→ On Good Morning America, Harrison Ford revealed he’s seen The Force Awakens and declines to reveal Han Solo’s relationship status. Howard Stern had Adam Driver on, and I definitely recommend giving it a listen. (Driver revealed – accidentally? – he’s signed for 3.) And going back to yesterday’s J.J. Abrams interview on Sirius XM, he talks about that first cast photo.
The big news out of J.J. Abrams’ appearance on The Tonight Show with Jimmy Fallon was that he collaborated with Hamilton’s Lin-Manuel Miranda on the music for The Force Awakens’ Cantina equivalent. (Maz Kanata’s place, no doubt.)
It’s going to be a busy week for our DVRs. Good Morning America will have J.J. Abrams on Monday, Harrison Ford on Tuesday, and John Boyega and Daisy Ridley on Wednesday. Carrie Fisher will be on Live with Michael and Kelly on Thursday.
Abrams and Ford will also be on The Tonight Show with Jimmy Fallon on Monday and Tuesday. Then, Lupita Nyong’o will be on The Daily Show with Trevor Noah on Wednesday, while Fallon will host Adam Driver. Daisy Ridley will be on Fallon Thursday night.
J.J. Abrams and the cast of The Force Awakens talk about the new Omaze initiative today. It launched with help from Harrison Ford last week, but a key cast member is missing from this one. However, it does end with a ‘to be continued…’
For more information on the charities selected by the cast, head to StarWars.com.
At the ‘Celebrity Nerd-Off’ with Stephen Colbert, J.J. Abrams revealed that he finished the final sound mix for The Force Awakens early Saturday morning, Yahoo Movies reports. There are “six very small, but important things that (still) need to be done,” per Variety.
→ Deadline claims that we’ve only seen about 5% of The Force Awakens ad campaign, and that it’s really going to ramp up over Thanksgiving. I have a feeling this means ad buys, but consider yourself warned. (And remember, if you’re reading fan sites you’re already paying a lot more attention than most people are.)
Because Luke Skywalker missing is the whole point. A more interesting question may be, what does the rest of the galaxy know?
“It was the thing that struck me the hardest, which was the idea that doing a story that took place nearly 40 years after Jedi meant that there would be a generation for whom Luke Skywalker, Han Solo, and Leia would be as good as myth,” Abrams says. “They’d be as old and as mythic as the tale of King Arthur. They would be characters who they may have heard of, but maybe not. They’d be characters who they might believe existed, or just sounded like a fairy tale.”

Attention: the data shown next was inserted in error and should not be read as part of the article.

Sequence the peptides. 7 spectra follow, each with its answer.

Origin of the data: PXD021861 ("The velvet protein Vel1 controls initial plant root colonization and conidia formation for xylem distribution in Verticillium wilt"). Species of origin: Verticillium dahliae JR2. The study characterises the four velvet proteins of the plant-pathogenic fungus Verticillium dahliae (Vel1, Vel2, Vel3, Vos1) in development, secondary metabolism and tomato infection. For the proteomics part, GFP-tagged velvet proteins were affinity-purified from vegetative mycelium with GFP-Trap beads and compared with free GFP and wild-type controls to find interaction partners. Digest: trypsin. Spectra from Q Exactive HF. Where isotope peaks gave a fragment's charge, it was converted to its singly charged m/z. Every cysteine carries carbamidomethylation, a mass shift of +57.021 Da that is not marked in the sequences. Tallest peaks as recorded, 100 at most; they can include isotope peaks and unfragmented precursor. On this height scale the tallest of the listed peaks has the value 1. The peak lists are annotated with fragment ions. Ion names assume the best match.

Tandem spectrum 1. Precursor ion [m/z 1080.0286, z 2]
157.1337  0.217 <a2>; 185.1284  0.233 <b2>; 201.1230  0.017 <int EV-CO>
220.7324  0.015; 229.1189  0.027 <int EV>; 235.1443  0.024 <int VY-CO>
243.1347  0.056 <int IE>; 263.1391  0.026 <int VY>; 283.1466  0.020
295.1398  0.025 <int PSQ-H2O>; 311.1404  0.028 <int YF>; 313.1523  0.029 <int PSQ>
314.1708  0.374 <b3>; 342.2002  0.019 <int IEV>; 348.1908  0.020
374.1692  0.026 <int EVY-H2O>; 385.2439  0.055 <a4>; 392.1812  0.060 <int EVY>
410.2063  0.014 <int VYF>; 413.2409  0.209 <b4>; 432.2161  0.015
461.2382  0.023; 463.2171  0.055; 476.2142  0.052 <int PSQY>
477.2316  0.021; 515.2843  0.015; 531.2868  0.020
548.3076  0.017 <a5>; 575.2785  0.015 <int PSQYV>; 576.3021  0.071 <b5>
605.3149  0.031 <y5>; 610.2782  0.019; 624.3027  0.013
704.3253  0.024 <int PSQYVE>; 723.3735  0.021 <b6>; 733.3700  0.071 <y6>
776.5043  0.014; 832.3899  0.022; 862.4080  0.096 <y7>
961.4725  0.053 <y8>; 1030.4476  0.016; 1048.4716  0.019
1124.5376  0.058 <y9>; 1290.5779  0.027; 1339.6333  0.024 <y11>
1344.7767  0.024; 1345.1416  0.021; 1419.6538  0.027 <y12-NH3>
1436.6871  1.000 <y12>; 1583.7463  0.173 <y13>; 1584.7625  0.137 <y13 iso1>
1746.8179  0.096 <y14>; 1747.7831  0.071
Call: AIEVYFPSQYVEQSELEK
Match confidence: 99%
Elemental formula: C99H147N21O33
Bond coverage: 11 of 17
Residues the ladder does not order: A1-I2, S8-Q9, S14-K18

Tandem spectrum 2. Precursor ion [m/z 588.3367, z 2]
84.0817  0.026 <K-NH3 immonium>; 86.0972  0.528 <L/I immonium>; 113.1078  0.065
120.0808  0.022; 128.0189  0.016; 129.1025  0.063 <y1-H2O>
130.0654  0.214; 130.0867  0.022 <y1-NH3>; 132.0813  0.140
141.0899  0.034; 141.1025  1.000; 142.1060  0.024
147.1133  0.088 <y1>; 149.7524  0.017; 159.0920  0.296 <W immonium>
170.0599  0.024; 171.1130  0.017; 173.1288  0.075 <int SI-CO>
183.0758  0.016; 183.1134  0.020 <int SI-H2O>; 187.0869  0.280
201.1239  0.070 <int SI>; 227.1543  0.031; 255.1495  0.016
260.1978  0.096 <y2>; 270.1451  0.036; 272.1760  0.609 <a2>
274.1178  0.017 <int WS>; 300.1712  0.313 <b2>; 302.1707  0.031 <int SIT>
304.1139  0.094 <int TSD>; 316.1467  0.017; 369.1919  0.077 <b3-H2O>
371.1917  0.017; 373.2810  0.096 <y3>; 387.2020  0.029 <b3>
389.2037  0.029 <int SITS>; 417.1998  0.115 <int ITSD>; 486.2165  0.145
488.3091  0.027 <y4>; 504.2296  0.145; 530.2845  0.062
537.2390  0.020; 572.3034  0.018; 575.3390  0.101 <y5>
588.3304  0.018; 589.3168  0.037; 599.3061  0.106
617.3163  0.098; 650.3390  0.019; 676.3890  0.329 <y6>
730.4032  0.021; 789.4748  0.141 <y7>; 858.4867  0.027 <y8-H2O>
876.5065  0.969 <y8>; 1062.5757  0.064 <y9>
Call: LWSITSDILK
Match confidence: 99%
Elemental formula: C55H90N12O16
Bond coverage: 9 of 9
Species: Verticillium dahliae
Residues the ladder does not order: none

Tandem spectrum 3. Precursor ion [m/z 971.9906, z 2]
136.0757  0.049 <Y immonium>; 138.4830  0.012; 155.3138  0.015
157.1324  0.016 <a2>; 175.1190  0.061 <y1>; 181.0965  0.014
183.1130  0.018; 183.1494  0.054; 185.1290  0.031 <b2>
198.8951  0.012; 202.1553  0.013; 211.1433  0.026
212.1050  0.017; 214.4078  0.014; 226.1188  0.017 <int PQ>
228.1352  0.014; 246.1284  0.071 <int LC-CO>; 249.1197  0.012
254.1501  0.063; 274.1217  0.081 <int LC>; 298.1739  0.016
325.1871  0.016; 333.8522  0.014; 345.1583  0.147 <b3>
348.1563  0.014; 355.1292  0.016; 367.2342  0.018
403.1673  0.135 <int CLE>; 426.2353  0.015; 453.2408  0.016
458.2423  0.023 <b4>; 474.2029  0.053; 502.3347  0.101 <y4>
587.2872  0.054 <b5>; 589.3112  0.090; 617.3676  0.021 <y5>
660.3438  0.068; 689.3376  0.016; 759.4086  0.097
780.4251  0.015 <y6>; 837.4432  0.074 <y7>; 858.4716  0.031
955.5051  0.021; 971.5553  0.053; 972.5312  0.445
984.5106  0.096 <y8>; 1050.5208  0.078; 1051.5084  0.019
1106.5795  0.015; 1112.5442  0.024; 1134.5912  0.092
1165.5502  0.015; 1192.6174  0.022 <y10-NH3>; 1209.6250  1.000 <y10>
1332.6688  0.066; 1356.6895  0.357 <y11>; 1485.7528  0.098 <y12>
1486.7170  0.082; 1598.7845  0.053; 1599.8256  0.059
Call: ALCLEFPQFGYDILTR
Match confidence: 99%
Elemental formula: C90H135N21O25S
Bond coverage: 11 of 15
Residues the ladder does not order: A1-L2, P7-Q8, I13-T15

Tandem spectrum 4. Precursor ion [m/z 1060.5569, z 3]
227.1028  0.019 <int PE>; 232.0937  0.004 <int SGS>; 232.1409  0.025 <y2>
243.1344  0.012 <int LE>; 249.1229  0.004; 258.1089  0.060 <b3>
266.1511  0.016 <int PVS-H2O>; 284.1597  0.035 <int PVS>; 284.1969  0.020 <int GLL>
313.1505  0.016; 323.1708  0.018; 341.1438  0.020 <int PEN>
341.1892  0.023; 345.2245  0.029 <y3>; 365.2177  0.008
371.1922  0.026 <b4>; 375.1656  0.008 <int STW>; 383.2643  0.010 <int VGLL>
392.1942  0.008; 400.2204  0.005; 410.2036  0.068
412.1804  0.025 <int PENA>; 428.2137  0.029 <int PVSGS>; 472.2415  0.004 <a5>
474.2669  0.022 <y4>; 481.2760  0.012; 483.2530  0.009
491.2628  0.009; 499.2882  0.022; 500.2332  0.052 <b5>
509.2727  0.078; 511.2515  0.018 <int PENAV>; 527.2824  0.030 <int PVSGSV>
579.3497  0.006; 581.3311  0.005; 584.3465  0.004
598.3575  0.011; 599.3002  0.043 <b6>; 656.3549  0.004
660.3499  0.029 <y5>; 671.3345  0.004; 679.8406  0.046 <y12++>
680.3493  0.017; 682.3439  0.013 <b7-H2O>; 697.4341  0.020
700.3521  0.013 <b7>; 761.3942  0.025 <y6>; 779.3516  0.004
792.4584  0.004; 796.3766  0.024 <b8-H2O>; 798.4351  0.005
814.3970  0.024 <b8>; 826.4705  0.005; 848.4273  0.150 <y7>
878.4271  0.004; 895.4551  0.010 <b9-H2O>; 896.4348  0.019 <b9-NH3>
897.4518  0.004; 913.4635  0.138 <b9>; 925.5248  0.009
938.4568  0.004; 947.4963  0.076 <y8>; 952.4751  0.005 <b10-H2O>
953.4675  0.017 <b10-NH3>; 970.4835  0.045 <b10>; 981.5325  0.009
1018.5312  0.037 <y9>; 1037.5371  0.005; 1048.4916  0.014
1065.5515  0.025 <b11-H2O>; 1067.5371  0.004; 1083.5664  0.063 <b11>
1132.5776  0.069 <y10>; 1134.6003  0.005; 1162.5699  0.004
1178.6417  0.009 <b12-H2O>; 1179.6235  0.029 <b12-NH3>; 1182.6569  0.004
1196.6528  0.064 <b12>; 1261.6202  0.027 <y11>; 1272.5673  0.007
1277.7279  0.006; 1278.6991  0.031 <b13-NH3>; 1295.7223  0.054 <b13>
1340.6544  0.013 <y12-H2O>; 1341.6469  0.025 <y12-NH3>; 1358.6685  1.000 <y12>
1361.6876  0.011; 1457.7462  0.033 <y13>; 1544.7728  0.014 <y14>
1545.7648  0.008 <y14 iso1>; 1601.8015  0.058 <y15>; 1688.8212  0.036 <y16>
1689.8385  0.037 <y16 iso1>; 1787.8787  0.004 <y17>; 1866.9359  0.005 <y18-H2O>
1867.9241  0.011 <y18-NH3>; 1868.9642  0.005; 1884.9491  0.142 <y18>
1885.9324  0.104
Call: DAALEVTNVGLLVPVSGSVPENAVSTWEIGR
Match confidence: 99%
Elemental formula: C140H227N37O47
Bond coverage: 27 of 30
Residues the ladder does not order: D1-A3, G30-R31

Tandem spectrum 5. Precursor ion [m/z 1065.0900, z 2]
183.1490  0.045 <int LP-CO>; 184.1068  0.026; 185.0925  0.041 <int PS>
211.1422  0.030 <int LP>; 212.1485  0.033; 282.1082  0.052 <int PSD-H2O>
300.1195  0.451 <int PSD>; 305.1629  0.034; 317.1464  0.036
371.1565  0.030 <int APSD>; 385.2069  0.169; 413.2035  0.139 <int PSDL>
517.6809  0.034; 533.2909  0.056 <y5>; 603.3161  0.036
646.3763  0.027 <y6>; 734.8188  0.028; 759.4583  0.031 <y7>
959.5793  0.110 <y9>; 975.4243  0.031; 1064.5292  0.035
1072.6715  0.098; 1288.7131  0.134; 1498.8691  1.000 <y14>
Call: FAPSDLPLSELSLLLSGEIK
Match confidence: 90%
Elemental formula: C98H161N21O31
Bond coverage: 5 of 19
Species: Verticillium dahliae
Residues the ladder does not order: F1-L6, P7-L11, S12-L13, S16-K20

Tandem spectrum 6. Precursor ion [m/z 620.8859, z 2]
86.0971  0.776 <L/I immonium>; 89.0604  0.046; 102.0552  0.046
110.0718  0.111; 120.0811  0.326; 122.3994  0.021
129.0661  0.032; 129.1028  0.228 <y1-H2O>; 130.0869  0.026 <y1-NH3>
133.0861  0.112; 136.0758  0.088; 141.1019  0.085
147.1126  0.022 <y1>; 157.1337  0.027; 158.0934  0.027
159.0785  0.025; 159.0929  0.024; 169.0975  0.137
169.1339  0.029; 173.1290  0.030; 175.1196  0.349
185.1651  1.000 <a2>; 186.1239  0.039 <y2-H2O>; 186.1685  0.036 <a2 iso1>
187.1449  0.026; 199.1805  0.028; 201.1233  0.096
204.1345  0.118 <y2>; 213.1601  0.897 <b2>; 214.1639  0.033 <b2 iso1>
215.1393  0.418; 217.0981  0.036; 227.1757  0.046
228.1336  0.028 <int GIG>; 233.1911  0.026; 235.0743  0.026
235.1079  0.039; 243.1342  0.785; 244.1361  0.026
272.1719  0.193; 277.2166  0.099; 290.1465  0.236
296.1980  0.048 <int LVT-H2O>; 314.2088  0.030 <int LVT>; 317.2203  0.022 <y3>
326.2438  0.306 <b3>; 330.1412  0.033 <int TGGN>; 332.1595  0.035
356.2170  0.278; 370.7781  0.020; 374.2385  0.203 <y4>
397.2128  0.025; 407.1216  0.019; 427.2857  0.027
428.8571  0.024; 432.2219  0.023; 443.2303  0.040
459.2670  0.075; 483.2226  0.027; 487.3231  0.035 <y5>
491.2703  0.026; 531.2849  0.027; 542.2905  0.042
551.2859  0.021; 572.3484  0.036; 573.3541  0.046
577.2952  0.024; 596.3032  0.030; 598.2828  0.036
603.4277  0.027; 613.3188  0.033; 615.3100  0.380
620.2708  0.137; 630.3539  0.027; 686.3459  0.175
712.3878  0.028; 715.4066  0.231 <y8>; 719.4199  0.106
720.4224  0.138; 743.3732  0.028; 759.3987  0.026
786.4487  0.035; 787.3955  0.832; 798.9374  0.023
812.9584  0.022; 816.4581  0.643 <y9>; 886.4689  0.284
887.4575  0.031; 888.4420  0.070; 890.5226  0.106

Abrams does talk at length about how Rey and Finn would perceive Luke or the Jedi, however. For Rey, there’s only the scattershot stories she may have heard. For Finn, “raised from the ashes of the Empire,” Luke is a propaganda villain. (Han Solo? A footnote.)
As for the blue lightsaber, it’s “an important piece of the puzzle that will reveal Luke’s fate and whereabouts.”
And yes, there’s more quotes from Abrams and Hamill, but they’re not going to give you the full story. Not yet.
“When we first started working on it, he had some rough notions of how Snoke was gonna look, but it really hadn’t been fully-formed and it almost came out of discussion and performance,” Serkis says.
He’s too “tall” and “extreme” for prosthetics, Serkis says. “Without giving too much away at this point, he has a very distinctive, idiosyncratic bone structure and facial structure.”
As for the character:
“Supreme Leader Snoke is quite an enigmatic character, and strangely vulnerable at the same time as being quite powerful,” Serkis says. “Obviously he has a huge agenda. He has suffered a lot of damage. As I said, there is a strange vulnerability to him, which belies his true agenda, I suppose.”
“No, he’s a new character in this universe. It is very much a newly-introduced character,” Serkis says. “He’s aware of what’s gone on, in the respect that he has been around and is aware of prior events. I think it’d be fair to say that he is aware of the past to a great degree.”
Serkis also says that he and Lupita Nyong’o’s Maz Kanata “are the only two performance-capture characters in an otherwise very analog world.”